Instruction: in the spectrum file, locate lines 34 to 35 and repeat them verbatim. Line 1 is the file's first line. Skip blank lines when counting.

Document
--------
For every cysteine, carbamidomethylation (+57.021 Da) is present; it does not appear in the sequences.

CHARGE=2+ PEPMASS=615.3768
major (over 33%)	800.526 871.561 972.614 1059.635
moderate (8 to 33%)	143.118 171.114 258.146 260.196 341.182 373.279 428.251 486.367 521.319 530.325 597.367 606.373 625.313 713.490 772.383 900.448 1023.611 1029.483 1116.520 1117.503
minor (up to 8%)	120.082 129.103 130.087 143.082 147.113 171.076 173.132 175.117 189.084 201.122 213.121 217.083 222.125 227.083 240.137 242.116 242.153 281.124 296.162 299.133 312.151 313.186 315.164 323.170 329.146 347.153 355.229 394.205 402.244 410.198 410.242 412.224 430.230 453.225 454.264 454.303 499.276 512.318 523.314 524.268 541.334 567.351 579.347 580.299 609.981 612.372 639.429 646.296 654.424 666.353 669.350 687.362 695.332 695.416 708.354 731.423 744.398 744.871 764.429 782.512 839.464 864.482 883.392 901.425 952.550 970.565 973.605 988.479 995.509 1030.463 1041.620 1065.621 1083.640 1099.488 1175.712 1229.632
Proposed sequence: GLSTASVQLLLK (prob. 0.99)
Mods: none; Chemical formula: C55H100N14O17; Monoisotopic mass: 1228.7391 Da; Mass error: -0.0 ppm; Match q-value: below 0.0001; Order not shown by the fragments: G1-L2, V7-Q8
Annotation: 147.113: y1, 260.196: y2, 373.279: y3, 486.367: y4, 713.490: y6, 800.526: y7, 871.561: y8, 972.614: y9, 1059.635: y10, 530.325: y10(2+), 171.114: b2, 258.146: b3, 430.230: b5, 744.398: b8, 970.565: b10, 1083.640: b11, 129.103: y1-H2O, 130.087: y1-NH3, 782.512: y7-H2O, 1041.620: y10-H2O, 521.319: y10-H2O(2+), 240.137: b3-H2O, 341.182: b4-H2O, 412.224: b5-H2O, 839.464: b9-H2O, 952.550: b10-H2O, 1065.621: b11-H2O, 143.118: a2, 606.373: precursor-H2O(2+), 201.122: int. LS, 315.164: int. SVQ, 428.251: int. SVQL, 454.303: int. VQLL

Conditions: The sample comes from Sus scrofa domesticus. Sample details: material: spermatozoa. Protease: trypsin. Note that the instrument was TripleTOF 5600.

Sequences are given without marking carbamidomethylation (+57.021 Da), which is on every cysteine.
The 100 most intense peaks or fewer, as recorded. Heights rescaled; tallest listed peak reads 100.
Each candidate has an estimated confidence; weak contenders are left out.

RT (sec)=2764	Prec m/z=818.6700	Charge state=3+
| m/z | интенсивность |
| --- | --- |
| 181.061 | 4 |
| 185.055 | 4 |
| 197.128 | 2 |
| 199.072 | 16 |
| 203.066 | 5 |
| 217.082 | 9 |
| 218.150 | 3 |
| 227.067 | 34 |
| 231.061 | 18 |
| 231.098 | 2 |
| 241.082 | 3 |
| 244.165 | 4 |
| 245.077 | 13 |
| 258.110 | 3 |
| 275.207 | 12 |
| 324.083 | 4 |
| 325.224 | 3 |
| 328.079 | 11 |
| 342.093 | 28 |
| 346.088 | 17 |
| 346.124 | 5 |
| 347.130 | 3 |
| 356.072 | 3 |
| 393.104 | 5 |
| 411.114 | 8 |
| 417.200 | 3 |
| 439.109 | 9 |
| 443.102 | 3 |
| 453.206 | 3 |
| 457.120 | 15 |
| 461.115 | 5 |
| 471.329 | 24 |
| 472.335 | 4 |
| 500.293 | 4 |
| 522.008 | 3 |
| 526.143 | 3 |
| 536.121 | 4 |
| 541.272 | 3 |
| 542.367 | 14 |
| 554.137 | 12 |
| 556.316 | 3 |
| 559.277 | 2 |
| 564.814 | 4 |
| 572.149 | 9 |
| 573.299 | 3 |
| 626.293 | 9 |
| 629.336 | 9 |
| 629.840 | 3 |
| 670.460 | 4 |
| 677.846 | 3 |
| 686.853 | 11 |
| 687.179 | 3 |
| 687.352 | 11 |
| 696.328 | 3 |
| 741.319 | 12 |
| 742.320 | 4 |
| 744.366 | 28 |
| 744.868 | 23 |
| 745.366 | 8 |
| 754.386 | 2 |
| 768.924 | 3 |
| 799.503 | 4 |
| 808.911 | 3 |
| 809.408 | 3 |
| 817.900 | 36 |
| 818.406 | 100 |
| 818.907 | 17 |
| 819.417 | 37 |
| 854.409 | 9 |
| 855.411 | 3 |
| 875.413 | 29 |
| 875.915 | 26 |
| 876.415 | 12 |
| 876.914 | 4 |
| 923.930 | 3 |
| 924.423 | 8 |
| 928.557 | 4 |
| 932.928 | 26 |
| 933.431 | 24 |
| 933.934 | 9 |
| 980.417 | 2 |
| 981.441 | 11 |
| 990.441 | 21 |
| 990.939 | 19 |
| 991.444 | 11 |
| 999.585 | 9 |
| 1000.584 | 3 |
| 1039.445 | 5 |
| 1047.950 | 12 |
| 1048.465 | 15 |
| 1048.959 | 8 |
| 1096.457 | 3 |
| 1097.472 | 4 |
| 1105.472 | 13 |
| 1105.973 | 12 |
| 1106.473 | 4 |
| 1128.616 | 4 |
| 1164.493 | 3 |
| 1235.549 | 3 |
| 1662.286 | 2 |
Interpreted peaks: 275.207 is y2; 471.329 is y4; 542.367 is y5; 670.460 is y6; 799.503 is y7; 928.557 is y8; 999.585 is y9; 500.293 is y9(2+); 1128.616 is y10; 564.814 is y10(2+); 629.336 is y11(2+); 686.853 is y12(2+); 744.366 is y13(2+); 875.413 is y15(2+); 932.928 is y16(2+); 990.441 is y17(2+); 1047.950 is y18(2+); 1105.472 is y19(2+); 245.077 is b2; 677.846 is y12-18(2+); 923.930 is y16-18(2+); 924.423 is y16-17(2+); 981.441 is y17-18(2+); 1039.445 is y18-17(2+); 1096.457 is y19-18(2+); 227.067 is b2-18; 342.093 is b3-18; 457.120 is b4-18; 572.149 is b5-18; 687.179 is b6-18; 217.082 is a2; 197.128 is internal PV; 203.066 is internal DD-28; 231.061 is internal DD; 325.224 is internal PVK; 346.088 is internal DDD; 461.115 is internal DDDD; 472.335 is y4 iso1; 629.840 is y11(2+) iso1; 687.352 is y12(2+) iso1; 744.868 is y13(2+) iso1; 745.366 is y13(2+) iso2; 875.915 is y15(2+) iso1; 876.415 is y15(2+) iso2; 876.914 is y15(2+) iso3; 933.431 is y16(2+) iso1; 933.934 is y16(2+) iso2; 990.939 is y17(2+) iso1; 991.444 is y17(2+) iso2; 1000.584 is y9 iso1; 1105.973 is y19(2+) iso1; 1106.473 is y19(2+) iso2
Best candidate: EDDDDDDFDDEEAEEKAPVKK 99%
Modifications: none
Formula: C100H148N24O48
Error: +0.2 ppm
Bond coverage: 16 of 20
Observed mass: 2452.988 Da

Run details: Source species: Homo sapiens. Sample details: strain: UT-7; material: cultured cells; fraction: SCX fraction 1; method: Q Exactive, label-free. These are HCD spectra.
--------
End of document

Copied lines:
| 342.093 | 28 |
| 346.088 | 17 |